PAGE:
celebrating the season with chocolate
holiday tree of chocolate
(sapin de Noël au chocolat)
I could not believe my eyes when I saw holiday decor in the Los Angeles stores before Halloween. While I understand the excitement, that two month vendor jump on the holidays does not exist in Paris. In Paris, the holiday decor does not go up until the first week in December (with the exception of certain tourist streets such as the Champs Élysées) and it stays up until the Epiphany (January 6). This week the pine trees have arrived. There are no Christmas tree “lots.” Instead, the corner florists and grocery stores sell them and the decorated trees are beginning to embellish store fronts, hotels, and apartment buliding lobbies. The gardienne for our apartment building put our lobby pine tree up yesterday. Covered in white flocking with white ornaments, it is a welcome sight and smell coming in from the 40 degree (Fahrenheit) chill and it was the inspiration for this (very) simple pleasure: holiday tree of chocolate (sapin de Noël au chocolat).
Holiday decor is not limited to pine trees and lights but expressed in a culinary way as well. Bûches de Noël, a rolled cake resembling a fallen forest tree, is a favorite this time of year. Another is sapin de Noël au chocolat (a chocolate Christmas tree). It is a pine tree made out of chocolate and not used just for Christmas but also to celebrate the impending New Year. This treat is super easy to make and is a fun project for you and your children as it requires very little time and ingredients.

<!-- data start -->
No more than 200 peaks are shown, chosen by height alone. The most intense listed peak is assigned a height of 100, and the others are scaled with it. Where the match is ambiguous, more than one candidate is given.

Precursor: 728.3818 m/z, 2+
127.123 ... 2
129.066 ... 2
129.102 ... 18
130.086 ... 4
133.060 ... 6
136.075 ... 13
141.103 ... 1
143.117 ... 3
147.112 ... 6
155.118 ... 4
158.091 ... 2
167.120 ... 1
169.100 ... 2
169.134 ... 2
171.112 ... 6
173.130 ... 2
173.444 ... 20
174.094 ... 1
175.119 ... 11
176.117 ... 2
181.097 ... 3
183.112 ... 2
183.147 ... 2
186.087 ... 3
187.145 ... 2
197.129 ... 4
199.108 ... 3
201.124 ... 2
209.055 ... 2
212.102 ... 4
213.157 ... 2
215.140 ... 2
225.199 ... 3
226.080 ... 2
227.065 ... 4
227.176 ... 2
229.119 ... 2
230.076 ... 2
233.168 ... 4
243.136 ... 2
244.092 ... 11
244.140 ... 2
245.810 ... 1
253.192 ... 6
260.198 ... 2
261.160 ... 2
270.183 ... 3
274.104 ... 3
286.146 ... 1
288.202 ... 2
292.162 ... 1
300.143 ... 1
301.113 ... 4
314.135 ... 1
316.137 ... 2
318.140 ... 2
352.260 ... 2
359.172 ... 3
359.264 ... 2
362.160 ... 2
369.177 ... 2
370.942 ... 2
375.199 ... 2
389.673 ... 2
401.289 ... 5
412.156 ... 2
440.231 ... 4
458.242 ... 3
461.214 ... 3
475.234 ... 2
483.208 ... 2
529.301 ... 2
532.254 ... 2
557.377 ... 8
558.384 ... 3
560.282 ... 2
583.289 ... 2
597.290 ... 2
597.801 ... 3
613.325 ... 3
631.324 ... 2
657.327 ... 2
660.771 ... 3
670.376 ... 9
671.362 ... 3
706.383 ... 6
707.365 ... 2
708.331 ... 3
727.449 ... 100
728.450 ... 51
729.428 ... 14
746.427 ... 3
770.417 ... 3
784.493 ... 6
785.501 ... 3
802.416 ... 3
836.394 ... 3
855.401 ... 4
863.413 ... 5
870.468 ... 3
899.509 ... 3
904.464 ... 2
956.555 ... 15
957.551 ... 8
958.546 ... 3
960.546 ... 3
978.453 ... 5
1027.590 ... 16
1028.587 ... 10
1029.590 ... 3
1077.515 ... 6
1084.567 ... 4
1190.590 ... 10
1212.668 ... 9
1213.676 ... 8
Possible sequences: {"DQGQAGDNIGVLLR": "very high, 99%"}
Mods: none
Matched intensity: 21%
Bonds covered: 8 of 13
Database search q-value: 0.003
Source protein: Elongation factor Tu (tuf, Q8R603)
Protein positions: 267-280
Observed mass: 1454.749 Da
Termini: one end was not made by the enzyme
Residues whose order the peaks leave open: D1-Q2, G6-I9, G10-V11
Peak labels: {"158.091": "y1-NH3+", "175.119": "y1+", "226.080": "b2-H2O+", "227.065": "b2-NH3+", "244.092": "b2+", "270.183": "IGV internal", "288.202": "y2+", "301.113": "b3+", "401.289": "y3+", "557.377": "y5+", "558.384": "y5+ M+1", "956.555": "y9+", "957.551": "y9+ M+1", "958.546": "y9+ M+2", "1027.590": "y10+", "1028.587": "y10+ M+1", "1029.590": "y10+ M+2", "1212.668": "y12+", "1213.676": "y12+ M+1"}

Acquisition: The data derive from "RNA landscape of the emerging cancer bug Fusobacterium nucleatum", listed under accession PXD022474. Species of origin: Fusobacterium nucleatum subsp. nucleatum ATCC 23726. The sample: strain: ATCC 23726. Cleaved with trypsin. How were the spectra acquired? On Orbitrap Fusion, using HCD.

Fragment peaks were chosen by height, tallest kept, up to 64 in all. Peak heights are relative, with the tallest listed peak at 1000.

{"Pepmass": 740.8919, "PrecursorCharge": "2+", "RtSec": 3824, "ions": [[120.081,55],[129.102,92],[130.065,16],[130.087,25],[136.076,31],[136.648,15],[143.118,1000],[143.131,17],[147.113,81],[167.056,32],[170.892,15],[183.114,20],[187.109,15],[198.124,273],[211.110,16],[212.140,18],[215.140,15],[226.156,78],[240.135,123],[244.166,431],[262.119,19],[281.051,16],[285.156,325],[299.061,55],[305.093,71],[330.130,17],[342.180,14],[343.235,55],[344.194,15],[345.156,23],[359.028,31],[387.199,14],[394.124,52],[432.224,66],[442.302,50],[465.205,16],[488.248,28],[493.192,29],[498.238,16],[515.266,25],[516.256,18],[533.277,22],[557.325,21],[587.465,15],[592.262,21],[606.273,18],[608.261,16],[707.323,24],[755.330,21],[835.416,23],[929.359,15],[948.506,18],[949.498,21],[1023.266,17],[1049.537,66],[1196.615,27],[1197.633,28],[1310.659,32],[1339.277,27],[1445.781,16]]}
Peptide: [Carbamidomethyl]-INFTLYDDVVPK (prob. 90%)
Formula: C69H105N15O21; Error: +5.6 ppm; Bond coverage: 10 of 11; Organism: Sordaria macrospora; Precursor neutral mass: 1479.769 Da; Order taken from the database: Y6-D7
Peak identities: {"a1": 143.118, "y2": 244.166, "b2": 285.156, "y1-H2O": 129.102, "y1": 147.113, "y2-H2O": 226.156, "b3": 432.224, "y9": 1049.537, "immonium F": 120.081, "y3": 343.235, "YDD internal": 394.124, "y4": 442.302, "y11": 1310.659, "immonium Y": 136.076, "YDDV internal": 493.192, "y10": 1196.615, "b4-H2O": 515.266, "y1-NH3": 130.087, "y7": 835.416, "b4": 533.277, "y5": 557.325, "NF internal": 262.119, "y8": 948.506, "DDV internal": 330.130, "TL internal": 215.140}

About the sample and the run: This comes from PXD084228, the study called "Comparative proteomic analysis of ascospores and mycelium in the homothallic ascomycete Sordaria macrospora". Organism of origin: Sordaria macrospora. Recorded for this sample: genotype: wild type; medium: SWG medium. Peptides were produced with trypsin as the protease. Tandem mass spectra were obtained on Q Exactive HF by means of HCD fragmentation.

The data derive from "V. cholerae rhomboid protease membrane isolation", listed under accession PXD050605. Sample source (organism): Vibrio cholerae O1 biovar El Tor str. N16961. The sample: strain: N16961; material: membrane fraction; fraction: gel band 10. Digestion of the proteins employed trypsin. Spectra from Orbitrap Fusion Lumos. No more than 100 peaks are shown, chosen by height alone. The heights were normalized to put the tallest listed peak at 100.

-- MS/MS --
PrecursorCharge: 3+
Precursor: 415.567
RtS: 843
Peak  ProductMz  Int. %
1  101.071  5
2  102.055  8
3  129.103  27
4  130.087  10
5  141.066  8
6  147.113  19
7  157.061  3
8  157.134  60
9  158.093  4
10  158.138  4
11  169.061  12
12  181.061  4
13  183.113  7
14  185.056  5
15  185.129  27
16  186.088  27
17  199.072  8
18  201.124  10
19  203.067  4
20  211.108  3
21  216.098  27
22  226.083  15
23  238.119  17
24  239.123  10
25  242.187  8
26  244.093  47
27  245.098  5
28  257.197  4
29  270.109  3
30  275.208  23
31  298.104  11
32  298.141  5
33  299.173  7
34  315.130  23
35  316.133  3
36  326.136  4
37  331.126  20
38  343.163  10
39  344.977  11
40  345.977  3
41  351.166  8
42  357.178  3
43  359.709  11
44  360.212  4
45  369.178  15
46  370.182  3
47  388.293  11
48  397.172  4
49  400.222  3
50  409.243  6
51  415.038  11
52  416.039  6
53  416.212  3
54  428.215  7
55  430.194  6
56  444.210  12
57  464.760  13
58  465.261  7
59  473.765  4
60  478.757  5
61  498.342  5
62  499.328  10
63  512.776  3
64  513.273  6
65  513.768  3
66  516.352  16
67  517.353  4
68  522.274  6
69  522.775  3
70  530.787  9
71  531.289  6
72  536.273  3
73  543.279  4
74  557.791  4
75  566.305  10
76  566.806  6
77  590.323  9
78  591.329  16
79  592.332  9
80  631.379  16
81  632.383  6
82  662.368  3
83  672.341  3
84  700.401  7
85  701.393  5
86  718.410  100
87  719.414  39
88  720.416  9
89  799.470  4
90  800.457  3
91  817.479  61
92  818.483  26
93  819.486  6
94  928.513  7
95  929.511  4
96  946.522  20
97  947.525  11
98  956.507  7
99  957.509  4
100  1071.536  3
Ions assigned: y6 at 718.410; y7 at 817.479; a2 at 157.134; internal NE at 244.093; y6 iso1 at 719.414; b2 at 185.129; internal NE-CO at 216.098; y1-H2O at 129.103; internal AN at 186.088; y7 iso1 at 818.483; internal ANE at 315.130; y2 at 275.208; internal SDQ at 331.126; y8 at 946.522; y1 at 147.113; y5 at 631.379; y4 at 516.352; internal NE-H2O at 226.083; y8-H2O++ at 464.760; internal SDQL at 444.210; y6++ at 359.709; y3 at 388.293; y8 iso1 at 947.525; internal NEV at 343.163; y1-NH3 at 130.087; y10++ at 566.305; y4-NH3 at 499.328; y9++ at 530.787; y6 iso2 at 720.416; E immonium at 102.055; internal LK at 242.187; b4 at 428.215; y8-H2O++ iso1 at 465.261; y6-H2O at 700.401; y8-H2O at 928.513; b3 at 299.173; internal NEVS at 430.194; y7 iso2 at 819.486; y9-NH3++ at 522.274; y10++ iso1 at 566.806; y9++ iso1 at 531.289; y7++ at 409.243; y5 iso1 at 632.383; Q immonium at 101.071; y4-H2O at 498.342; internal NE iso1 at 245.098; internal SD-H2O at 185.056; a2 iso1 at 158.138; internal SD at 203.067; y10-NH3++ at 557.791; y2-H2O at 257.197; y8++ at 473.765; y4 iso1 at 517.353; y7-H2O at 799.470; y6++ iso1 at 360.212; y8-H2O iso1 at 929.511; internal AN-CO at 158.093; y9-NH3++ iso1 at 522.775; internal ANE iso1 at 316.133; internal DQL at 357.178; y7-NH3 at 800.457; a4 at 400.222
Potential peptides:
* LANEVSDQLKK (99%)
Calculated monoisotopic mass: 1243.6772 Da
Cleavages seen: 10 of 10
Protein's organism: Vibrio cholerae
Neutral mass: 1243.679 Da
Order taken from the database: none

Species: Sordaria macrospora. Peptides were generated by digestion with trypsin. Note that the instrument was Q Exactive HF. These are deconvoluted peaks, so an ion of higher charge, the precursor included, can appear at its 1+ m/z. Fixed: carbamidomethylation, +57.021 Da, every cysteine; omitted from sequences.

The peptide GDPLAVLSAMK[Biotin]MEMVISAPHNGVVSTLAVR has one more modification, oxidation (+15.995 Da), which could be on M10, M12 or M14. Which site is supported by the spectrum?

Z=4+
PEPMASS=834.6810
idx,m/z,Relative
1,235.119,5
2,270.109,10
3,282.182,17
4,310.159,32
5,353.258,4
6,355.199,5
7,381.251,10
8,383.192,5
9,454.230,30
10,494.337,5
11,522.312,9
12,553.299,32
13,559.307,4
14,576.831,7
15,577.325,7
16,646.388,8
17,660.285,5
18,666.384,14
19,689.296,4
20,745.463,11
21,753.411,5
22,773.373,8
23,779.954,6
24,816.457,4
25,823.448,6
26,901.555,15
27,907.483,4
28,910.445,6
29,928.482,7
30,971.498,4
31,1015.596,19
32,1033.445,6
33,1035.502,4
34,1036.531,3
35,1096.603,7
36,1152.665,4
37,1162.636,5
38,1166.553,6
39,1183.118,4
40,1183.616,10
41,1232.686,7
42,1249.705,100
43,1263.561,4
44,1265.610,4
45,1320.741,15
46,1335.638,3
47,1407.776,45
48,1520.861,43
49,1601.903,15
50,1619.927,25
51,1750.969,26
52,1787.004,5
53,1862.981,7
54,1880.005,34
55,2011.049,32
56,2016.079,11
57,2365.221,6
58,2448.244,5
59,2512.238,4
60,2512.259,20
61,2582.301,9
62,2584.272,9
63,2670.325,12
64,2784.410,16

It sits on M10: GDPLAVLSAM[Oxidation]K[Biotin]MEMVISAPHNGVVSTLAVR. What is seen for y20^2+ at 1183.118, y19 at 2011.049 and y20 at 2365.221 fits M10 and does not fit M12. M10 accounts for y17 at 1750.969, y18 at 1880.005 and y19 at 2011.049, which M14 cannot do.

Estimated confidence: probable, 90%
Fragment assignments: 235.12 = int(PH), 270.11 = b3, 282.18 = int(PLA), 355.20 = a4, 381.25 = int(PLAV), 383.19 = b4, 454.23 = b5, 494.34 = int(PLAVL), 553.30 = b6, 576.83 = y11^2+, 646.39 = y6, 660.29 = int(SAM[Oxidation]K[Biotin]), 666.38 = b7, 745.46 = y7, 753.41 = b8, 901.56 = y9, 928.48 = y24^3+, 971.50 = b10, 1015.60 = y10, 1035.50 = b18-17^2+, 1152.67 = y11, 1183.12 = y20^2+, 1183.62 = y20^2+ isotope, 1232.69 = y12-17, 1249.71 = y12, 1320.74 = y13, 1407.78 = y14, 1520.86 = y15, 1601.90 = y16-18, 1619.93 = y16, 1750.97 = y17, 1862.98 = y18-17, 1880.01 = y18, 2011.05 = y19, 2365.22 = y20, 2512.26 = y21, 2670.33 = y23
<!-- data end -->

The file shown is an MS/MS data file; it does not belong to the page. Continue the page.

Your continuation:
Melt your favorite chocolate (you can flavor it with spices or extract if you want) and mix the melted chocolate with nuts, praline, or your favorite breakfast cereal to give the tree structure. After you mix the two together, shape the branches and assemble them to represent a tree. Your chocolate tree is bound together with melted chocolate and set by hardening the chocolate in the refrigerator. By using the refrigerator to set the chocolate you do not have to temper the chocolate (but I include instructions for tempering as it allows the chocolate to set at room temperature, without the use of the refrigerator, and gives the chocolate a nice sheen, should you prefer this route).
For this recipe I combine bittersweet chocolate with corn flakes (the flakes resembled tree branches to me). Consider the recipe my way of sending a little France to you in an American way. As for the sapin du chocolate that was inspired by the tree in my buliding lobby, I gave it to the gardienne and her family. I could not decorate a tree for her, but I could make her one out of chocolate.